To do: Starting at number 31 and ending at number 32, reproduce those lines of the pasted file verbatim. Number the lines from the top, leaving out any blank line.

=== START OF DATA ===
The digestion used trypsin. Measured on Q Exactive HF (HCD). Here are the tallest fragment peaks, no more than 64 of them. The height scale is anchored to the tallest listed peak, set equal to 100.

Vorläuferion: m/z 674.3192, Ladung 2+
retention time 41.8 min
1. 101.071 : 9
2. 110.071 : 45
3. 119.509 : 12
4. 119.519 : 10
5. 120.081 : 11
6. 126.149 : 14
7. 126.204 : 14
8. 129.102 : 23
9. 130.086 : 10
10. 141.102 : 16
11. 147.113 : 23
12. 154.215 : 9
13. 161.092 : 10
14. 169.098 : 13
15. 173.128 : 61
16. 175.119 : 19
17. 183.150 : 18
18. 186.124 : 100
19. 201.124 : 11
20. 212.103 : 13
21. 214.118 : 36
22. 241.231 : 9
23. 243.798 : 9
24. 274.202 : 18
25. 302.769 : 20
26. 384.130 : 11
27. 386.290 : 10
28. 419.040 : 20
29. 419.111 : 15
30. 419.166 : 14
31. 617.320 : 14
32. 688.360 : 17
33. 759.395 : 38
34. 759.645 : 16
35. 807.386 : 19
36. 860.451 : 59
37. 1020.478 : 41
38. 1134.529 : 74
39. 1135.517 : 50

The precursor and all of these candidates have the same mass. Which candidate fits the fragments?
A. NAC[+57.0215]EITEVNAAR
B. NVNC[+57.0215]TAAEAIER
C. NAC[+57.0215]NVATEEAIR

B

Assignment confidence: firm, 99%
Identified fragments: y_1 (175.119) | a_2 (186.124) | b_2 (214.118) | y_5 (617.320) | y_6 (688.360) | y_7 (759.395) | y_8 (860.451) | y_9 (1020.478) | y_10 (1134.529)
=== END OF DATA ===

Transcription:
28. 419.040 : 20
29. 419.111 : 15